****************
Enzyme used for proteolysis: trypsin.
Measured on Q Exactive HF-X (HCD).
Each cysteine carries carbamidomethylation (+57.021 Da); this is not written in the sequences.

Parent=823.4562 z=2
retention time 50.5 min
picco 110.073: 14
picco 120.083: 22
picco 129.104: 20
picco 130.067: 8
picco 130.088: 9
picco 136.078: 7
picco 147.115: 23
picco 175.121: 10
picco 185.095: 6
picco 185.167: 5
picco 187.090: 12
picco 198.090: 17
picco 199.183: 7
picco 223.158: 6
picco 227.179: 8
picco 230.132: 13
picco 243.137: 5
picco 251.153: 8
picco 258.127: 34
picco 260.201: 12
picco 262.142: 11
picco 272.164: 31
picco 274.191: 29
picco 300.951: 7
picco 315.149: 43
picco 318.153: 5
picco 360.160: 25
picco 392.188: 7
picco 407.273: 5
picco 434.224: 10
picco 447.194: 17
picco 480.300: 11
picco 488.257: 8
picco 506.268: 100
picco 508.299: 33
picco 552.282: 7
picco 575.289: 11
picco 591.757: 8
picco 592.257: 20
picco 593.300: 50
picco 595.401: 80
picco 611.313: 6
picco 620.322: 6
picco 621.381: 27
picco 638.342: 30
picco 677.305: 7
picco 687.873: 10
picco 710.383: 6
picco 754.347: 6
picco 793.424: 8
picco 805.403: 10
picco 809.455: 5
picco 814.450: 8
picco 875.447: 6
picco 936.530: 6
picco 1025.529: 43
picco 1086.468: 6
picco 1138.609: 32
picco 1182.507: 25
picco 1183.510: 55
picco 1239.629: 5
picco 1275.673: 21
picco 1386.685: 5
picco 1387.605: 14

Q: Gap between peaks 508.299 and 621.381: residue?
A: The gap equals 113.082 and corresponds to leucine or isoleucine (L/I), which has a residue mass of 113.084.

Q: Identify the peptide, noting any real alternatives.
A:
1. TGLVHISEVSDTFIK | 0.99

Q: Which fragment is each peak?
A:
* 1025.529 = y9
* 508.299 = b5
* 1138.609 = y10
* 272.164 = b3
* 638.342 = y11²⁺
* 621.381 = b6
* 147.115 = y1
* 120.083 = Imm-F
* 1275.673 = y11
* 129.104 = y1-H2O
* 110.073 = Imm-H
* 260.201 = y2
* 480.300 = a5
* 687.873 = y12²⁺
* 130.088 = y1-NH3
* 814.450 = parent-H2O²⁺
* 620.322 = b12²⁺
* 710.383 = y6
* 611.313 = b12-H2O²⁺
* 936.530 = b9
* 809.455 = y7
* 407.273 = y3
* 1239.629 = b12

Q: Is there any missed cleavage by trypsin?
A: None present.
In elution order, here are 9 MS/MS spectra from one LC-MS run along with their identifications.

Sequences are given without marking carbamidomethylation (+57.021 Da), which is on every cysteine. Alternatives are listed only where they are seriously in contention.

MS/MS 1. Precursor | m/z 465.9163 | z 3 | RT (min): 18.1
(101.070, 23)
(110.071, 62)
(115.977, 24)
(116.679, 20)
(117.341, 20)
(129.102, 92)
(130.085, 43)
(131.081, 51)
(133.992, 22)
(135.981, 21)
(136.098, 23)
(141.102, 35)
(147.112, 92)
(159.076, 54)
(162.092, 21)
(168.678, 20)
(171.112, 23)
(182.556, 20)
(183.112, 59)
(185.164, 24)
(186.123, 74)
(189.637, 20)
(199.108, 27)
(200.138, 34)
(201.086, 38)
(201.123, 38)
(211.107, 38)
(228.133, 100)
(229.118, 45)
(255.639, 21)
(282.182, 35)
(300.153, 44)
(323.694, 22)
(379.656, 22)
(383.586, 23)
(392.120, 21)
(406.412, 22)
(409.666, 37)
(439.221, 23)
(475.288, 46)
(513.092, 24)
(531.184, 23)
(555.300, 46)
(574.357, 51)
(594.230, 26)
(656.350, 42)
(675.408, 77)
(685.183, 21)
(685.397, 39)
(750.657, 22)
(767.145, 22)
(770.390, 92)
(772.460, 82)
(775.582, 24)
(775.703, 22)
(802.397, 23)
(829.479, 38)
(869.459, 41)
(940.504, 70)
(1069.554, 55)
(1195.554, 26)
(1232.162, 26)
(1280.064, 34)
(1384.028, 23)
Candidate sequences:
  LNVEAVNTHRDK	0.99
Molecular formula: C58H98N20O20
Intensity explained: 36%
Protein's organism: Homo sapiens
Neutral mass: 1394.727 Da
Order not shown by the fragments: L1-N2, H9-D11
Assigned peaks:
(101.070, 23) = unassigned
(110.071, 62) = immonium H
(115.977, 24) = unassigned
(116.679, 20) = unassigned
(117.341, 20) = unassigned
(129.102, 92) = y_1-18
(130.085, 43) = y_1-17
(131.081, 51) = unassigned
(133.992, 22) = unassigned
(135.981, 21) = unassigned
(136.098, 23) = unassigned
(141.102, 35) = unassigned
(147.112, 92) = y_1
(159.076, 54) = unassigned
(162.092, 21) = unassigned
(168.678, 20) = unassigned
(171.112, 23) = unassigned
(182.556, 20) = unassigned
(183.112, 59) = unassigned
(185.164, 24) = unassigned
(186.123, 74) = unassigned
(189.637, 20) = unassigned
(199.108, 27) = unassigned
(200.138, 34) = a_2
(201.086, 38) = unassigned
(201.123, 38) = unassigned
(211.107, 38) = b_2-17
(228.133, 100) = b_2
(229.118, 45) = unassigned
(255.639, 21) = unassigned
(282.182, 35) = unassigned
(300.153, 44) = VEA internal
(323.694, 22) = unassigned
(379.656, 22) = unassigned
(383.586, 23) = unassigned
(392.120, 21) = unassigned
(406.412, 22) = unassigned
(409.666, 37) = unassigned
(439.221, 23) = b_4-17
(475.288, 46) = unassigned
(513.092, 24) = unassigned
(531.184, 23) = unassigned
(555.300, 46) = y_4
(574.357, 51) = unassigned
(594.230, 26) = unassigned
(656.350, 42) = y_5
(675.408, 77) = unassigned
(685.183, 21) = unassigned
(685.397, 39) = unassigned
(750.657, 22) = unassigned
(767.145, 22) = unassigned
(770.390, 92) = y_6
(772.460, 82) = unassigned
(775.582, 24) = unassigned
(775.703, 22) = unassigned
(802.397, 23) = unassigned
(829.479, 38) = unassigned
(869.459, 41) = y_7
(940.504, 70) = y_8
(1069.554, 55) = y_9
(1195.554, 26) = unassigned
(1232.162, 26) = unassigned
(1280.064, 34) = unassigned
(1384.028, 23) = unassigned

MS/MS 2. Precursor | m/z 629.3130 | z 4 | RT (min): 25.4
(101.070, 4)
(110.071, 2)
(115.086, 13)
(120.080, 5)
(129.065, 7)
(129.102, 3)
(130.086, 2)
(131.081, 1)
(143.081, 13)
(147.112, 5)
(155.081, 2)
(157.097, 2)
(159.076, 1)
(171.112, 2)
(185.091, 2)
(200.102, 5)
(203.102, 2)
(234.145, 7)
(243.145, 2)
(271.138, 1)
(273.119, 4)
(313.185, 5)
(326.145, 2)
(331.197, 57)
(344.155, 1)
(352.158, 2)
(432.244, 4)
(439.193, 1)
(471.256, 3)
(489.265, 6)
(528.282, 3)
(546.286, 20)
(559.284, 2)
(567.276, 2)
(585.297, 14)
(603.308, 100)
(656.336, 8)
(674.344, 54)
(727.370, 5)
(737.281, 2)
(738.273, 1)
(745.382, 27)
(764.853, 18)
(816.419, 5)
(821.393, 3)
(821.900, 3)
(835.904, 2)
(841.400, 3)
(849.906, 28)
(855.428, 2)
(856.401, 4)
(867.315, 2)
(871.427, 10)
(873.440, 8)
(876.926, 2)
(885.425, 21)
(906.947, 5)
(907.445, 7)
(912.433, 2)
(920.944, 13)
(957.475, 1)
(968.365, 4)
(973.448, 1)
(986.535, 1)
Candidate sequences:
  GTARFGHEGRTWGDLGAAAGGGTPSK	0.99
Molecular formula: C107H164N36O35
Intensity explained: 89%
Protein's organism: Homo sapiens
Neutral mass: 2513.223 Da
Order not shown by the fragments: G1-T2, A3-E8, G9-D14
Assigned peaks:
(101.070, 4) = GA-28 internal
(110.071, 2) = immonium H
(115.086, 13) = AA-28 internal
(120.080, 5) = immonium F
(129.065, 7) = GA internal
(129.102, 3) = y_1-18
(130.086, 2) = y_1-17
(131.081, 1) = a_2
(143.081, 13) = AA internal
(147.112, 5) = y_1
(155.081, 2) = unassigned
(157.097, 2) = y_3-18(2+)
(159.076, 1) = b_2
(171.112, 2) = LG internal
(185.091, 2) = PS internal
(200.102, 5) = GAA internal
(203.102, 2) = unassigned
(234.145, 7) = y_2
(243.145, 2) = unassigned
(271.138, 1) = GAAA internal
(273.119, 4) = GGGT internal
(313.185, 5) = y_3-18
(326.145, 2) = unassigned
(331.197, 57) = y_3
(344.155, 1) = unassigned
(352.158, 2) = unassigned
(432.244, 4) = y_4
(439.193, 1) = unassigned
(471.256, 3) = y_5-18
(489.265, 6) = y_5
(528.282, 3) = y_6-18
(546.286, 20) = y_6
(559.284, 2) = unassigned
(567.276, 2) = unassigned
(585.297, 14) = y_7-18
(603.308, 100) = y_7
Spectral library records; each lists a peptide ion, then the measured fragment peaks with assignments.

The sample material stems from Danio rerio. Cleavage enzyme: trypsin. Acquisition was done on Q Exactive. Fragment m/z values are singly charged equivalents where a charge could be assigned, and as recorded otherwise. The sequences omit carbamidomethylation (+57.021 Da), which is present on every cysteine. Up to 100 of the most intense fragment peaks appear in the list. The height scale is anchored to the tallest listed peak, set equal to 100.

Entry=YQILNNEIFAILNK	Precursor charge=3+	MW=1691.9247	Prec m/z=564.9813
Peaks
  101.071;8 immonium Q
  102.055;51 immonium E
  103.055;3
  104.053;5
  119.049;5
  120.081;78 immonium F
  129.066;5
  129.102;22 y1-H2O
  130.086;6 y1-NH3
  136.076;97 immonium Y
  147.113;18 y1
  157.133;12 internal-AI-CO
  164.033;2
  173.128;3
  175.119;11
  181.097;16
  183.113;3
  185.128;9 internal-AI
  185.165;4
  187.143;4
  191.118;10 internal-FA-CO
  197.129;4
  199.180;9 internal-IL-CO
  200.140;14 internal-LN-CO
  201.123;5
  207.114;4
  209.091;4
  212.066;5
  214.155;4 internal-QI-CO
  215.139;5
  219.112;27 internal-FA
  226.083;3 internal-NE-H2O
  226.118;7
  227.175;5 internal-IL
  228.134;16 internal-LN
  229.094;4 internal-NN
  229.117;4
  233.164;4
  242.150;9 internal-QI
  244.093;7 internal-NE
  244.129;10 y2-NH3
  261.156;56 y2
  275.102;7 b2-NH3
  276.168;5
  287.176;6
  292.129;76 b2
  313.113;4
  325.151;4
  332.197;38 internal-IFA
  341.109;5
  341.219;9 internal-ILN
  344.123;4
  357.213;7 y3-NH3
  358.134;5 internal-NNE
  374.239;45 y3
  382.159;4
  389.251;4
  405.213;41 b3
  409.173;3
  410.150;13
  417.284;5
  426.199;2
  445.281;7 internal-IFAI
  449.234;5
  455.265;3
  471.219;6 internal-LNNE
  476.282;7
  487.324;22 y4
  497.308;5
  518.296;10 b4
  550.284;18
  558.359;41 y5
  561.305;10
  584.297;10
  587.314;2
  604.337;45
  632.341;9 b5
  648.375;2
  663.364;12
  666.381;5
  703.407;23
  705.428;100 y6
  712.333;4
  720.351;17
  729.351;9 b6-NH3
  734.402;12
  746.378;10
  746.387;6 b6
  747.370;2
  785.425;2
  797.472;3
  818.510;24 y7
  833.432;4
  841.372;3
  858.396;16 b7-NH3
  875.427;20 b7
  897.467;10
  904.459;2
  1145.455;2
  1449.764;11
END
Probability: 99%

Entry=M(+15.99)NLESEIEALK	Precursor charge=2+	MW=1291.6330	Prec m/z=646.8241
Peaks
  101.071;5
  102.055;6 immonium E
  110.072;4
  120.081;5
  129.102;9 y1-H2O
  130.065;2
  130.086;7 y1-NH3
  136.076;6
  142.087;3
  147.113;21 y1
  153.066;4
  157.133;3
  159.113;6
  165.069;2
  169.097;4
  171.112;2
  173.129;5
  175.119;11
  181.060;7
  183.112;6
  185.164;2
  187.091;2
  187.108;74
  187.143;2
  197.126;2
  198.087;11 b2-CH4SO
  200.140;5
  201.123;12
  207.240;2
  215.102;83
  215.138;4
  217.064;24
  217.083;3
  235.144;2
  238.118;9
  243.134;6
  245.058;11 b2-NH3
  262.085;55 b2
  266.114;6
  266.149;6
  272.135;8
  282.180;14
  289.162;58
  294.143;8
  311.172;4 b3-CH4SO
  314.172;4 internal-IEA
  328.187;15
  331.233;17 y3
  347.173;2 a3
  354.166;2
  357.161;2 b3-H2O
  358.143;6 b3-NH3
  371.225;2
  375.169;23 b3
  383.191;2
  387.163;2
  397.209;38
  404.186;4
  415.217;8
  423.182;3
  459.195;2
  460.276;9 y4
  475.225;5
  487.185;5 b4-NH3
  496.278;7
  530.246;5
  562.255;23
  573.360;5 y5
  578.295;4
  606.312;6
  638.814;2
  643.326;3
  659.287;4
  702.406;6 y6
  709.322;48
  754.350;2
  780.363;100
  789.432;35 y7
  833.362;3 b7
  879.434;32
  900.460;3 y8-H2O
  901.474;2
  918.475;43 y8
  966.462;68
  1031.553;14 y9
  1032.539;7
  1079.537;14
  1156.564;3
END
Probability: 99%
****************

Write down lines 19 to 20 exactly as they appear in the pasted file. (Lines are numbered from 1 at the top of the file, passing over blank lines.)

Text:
picco 223.158: 6
picco 227.179: 8